Universities and elsewhere in life

No, that’s not right.

It’s really not true that it’s “as true in universities as elsewhere in life.” She works at a university, as an academic (as opposed to an accountant or maintenance engineer), so you’d think she would know this. Universities do in fact have a particular duty to keep speech (and writing and teaching) as open as possible. That’s because of what they’re supposed to be doing – it’s a vocational requirement, pretty much. Their job isn’t to inject information as one might inject filling into a chocolate, their job is to educate, which includes content but also includes methodology. It’s part of their job to educate young people in discussing and analyzing and arguing about what they’re learning, and thus anything else they might need to discuss and analyze and argue about. For this reason they need to keep things pretty open. Not 100% open; I don’t think the mission requires universities to allow verbal abuse; but as open as is compatible with reasoned conversation.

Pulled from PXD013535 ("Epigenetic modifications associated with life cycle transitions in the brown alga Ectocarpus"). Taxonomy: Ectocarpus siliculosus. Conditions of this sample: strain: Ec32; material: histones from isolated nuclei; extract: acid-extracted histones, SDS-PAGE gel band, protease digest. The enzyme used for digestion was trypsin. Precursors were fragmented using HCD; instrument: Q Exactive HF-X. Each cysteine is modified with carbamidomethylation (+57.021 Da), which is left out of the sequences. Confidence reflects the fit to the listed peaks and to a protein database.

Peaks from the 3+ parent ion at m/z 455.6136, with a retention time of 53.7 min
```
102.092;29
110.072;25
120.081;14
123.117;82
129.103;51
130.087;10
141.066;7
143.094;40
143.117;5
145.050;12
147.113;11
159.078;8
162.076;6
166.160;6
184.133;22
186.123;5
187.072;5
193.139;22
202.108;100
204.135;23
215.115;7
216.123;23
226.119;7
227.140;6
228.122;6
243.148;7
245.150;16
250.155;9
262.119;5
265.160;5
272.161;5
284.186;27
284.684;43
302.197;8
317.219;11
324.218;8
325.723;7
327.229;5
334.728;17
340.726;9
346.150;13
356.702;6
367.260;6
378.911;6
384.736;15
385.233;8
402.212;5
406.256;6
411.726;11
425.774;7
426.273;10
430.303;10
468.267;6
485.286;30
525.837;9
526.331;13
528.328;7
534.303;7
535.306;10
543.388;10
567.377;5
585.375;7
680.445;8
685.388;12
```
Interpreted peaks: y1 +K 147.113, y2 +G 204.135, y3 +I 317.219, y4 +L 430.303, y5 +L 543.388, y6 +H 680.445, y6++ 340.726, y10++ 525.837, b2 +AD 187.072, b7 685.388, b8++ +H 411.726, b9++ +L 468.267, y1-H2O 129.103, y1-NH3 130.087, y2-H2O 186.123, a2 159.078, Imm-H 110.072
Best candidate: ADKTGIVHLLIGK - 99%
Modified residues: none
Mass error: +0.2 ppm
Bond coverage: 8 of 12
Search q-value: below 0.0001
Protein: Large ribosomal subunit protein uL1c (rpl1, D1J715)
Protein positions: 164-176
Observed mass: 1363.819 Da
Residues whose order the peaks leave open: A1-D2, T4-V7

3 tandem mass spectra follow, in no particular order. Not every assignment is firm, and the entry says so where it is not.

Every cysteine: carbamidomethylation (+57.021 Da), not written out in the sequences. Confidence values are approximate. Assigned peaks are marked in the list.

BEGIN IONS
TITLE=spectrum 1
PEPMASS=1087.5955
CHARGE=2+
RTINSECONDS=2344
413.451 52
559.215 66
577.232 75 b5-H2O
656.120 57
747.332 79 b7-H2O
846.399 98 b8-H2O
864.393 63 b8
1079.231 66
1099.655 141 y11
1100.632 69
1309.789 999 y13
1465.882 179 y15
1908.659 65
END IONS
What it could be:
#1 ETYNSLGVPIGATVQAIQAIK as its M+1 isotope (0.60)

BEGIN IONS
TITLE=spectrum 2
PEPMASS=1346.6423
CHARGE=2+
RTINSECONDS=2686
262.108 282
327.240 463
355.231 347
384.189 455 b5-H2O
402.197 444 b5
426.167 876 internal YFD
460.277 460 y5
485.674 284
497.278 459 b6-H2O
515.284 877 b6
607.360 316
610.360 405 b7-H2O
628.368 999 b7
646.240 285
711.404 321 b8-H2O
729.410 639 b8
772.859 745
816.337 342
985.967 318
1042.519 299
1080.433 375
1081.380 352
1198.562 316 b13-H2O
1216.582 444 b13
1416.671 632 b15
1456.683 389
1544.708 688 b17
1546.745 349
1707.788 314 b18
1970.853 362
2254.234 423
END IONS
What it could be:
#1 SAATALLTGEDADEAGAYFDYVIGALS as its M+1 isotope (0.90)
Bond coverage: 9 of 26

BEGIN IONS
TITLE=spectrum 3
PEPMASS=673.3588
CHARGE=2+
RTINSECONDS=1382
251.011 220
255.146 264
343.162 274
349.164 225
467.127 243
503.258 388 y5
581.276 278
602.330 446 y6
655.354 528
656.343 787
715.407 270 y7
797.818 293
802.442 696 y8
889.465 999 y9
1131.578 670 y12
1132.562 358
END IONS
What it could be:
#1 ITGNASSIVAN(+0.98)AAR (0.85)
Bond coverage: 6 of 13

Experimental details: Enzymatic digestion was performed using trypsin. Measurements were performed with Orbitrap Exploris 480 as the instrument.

So, no, universities don’t really have some peculiar “right” to refuse to talk to people they consider obnoxious. They generally have the ability to do that, but the rest of us can dispute their choices.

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